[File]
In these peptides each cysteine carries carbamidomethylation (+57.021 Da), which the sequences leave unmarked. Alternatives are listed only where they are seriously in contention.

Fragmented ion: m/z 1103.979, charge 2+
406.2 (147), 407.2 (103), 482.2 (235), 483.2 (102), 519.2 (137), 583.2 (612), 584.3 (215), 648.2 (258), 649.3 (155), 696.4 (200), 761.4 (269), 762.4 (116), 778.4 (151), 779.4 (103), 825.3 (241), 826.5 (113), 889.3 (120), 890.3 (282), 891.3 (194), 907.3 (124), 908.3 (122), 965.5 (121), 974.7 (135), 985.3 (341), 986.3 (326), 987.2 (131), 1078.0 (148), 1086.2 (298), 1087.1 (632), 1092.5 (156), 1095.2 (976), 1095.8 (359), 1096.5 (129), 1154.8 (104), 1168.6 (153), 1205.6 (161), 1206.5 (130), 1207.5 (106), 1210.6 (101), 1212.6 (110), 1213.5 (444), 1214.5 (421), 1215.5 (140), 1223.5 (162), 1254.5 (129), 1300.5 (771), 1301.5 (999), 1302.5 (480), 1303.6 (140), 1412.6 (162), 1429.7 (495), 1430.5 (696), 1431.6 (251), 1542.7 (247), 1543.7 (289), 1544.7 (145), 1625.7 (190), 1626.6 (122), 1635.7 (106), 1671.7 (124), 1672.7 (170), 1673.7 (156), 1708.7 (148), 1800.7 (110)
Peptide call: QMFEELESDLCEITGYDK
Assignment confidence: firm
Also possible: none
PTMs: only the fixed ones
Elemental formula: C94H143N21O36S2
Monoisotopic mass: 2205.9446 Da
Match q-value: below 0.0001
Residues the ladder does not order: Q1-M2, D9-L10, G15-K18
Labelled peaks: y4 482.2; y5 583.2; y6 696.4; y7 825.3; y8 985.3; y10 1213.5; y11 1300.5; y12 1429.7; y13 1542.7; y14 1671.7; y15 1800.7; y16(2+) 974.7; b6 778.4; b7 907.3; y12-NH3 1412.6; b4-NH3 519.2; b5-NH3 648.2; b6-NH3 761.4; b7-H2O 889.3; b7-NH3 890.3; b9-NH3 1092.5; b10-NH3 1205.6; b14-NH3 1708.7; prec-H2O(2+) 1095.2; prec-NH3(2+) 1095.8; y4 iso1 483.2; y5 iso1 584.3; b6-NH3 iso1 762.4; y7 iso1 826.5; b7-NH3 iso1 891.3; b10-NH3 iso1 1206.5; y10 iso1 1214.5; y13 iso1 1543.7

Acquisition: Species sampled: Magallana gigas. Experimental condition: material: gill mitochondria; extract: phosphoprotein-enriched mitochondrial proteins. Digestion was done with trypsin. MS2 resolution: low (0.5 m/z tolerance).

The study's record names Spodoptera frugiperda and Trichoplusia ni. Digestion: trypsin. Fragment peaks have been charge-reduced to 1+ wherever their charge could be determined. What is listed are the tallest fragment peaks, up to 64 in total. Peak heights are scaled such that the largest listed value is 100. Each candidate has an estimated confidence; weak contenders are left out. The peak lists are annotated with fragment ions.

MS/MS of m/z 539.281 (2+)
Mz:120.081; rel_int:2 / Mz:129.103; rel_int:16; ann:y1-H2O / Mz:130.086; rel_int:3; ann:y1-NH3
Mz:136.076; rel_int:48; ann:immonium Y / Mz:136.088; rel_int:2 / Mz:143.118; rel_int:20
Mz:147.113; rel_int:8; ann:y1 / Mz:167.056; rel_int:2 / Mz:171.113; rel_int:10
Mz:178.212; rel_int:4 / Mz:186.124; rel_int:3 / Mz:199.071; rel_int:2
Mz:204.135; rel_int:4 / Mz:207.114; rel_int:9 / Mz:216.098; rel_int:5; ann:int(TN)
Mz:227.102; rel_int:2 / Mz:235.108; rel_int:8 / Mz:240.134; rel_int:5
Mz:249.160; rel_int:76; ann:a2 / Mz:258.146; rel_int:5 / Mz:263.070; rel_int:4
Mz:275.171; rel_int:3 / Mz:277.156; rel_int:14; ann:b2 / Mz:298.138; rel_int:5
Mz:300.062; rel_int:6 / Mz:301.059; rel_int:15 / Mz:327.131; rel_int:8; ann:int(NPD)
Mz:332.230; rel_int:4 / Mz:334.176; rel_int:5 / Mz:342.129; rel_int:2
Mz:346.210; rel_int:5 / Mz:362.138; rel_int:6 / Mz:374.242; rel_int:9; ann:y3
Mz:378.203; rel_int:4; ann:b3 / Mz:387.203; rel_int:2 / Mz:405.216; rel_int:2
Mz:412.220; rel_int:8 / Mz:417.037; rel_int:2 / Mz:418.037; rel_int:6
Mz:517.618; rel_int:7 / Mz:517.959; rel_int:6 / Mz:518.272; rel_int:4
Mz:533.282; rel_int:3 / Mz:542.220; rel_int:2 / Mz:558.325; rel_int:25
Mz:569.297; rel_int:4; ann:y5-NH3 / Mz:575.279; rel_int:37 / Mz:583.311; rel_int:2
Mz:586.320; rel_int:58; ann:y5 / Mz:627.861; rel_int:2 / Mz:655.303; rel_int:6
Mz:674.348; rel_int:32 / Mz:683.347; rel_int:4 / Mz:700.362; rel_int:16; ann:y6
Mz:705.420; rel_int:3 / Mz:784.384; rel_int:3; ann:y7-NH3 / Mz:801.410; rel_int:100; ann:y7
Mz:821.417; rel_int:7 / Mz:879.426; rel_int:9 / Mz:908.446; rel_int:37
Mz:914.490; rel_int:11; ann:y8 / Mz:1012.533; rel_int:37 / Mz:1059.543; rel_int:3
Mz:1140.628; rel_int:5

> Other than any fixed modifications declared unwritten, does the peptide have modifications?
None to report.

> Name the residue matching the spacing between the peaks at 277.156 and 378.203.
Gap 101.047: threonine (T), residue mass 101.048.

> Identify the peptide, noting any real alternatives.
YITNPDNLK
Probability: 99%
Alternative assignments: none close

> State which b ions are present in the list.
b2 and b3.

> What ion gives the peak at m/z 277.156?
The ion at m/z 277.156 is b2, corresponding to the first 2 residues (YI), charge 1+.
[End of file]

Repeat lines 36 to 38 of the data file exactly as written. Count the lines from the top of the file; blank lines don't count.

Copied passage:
Mz:914.490; rel_int:11; ann:y8 / Mz:1012.533; rel_int:37 / Mz:1059.543; rel_int:3
Mz:1140.628; rel_int:5

> Other than any fixed modifications declared unwritten, does the peptide have modifications?